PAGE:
This impeachment trial is not about any single word uttered by President Trump on Jan. 6, 2021. It is instead about President Trump’s failure to obey the oath he swore on January 20, 2017. His actions to interfere with the peaceful transition of power — the hallmark of our Constitution and our American democracy — were an abuse of power and constitute grounds for conviction.

Ben Sasse (R-NE), Collins Senate colleague, was a bit more succinct in explaining his vote. He told the Nebraska GOP:

You are welcome to censure me again – but let’s be clear about why: It’s because I still believe (as you used to) that politics is not about the weird worship of one dude.


House Republicans have had a much rougher time of it than their Senate counterparts. Censure in these cases may have more dire consequences if for no other reason than they’ll be up for re-election in 2022. The Trumplican army will be provisioned by Trump with funds the former president has raised since it became clear that he’d lost the election. A month after the election, it was reported that Trump-controlled political action committees had collected $207.5 million in donations.

Trumplicans have mercilessly attacked Representative Lynn Cheney (WY) both in Congress and in her home state. Cheney, the third-ranking Republican in the House, has faced a torrent of criticism by conservative colleagues like Representatives Jim Jordan (R-OH) and the newly elected Representative Marjorie Taylor Greene (R-GA).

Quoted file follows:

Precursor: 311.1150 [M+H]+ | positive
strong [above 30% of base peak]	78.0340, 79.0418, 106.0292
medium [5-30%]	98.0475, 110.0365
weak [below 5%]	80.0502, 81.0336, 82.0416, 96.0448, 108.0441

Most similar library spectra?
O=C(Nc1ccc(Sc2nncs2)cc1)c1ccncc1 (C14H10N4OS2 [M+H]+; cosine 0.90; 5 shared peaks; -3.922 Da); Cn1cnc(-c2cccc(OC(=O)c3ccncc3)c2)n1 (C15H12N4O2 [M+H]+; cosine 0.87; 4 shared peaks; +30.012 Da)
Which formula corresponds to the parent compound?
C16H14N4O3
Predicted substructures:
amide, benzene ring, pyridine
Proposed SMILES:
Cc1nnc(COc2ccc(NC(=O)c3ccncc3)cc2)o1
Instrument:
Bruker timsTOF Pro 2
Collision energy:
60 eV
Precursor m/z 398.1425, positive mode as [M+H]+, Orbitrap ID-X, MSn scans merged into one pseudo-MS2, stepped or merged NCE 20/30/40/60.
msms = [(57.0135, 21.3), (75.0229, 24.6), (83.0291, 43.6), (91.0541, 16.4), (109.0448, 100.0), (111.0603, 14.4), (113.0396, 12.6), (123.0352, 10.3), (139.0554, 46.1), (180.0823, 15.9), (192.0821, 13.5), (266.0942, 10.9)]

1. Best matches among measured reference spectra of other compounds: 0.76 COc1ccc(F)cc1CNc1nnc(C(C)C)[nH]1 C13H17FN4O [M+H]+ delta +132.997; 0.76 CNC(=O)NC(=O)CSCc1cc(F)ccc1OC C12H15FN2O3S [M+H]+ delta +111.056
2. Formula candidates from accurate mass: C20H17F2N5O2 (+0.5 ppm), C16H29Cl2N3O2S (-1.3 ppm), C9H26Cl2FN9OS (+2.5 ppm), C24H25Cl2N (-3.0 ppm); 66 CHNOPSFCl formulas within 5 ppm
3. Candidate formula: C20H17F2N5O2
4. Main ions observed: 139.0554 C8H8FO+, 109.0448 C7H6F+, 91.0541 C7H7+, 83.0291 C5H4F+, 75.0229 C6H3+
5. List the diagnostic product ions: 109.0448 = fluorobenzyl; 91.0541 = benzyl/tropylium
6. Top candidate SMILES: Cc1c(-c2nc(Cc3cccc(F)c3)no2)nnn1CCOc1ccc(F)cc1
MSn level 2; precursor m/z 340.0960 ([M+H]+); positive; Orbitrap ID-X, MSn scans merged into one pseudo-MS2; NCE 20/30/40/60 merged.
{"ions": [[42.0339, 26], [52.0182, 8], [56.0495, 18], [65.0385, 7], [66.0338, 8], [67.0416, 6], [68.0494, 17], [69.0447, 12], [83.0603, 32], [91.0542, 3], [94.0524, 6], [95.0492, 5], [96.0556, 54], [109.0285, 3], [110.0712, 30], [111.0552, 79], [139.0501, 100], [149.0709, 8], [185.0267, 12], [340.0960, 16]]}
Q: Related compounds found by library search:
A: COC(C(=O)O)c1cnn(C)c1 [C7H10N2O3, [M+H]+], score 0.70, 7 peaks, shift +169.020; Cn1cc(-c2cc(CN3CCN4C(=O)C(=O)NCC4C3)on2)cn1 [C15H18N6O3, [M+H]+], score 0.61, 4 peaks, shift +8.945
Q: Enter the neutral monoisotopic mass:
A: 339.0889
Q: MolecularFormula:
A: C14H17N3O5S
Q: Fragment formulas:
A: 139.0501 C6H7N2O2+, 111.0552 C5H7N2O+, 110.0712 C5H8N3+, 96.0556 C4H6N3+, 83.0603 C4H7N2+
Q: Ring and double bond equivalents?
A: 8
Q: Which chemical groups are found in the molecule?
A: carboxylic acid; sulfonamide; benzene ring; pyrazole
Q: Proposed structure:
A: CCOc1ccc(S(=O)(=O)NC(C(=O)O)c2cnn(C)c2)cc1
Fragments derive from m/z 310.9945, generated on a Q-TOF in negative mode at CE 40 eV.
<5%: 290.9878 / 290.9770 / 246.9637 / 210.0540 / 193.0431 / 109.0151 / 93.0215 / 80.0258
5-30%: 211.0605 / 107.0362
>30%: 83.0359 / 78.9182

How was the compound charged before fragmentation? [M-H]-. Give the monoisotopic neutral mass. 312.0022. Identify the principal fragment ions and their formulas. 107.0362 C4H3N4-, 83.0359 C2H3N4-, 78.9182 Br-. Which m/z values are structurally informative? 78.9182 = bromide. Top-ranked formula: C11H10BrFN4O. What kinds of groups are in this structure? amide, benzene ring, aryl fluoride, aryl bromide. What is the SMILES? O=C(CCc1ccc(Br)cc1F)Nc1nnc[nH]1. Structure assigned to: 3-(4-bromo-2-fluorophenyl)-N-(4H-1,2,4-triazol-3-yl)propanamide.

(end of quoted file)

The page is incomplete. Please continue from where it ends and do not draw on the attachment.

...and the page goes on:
Greene is a card-carrying QAnon supporter, and Jordan is the co-founder of the ultra-conservative House Freedom Caucus. They and other conservatives moved to oust Cheney from her leadership position. Had it not been for the backing of Minority Leader McCarthy (R-CA), she could have lost her ranking.

Cheney is hardly out of the woods. In a most unusual move, Florida Senator Matt Gaetz (R)—an ardent supporter of Trump—took his umbrage and opposition to the Wyoming representative to the steps of the state capitol. Gaetz is viewed as a stalking horse for Trump. Don Jr. calling into Gaetz’s rally promising to support any Cheney challenger seemed to confirm it.

Slide Anything shortcode error: A valid ID has not been provided

Not every Wyomingite is thrilled with Gaetz’s grandstanding. Karla Pomeroy, writing for the Northern Wyoming News, asked where the adults in the Party were and went on to write:

Consider this, Wyoming Republicans who elected a representative to Congress not just once but twice are upset that she voted her conscience – that she didn’t vote along party lines or what they told her to do.

However, they will allow some Florida Republican (Rep. Matt Gaetz) to come to Wyoming to try and recruit candidates and to lobby against Cheney. (emphasis added)

Wyoming Republicans—like GOP members everywhere—are divided in their belief that Trump should be the one to lead the party and possibly its 2024 presidential candidate. Recent polls are showing that over 50 percent of Party members would support Trump’s re-election effort.